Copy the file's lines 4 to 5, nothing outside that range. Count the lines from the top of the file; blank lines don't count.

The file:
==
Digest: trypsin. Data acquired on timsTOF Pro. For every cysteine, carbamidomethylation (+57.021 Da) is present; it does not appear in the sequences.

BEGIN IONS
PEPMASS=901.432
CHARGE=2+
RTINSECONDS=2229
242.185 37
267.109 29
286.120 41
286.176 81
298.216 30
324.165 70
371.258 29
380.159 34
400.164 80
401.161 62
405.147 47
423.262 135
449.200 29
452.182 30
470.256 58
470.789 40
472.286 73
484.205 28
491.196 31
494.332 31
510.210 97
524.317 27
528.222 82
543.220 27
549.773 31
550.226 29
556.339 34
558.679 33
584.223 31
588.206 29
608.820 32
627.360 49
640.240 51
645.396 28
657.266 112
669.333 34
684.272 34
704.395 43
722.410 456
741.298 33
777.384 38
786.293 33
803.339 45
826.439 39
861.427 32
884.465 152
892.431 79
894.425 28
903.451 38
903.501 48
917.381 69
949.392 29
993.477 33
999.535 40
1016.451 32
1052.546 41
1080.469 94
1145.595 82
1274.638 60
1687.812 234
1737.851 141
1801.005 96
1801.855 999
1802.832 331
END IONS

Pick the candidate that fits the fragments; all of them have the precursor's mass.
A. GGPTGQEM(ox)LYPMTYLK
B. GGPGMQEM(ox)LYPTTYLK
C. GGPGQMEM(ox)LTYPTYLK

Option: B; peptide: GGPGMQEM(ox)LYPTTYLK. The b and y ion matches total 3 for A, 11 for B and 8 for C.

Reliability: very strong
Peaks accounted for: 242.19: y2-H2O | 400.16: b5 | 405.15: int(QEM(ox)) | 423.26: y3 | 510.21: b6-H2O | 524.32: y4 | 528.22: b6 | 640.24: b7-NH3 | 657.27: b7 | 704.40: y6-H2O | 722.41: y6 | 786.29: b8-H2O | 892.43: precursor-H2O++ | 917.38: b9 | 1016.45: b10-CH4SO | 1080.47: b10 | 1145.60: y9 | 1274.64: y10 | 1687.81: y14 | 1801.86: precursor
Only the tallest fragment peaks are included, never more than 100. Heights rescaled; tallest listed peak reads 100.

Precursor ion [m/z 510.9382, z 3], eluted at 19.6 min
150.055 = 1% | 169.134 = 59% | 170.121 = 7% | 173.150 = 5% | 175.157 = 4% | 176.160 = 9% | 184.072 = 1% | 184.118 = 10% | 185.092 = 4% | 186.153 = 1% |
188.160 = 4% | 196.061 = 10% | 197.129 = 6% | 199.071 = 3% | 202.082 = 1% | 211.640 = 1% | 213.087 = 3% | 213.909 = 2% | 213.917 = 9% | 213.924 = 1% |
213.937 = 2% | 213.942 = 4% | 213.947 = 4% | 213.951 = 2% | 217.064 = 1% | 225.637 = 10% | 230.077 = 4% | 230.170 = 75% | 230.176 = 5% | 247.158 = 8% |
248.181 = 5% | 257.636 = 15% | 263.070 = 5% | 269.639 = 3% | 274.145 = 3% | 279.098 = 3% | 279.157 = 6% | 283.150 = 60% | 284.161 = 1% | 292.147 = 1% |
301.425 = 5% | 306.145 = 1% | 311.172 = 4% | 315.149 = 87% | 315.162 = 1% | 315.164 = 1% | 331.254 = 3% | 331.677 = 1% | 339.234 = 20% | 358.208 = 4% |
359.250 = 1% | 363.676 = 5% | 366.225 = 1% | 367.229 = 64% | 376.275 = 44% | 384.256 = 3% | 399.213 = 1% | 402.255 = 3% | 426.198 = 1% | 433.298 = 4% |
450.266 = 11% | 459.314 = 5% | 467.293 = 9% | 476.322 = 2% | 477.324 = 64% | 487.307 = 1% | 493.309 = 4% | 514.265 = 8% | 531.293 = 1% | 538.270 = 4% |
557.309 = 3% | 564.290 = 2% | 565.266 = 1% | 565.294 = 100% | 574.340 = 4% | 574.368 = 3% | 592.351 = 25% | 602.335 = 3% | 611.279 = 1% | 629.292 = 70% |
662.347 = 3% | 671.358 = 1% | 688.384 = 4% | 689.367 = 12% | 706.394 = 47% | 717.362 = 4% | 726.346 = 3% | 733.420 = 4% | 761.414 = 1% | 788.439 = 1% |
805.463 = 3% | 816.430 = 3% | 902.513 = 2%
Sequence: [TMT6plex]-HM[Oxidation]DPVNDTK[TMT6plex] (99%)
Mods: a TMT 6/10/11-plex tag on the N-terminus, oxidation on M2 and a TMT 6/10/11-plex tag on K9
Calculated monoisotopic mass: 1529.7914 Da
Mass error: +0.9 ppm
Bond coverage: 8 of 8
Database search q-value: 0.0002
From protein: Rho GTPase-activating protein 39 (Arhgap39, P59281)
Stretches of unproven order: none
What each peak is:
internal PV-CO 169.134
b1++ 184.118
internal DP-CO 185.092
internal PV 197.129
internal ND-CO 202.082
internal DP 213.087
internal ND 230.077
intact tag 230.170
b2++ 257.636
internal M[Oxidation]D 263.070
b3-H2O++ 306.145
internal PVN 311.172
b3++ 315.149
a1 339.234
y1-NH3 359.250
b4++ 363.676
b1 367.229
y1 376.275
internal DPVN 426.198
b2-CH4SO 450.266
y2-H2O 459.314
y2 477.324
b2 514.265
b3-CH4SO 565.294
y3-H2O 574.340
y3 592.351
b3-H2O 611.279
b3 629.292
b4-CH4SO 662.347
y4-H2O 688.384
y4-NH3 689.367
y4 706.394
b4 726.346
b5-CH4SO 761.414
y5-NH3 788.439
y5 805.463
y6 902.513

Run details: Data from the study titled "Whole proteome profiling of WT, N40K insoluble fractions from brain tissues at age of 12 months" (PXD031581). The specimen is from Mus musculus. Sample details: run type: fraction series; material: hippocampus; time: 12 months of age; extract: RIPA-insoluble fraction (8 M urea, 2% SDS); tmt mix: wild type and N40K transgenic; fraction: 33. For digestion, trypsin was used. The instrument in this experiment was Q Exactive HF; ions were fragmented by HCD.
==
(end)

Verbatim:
CHARGE=2+
RTINSECONDS=2229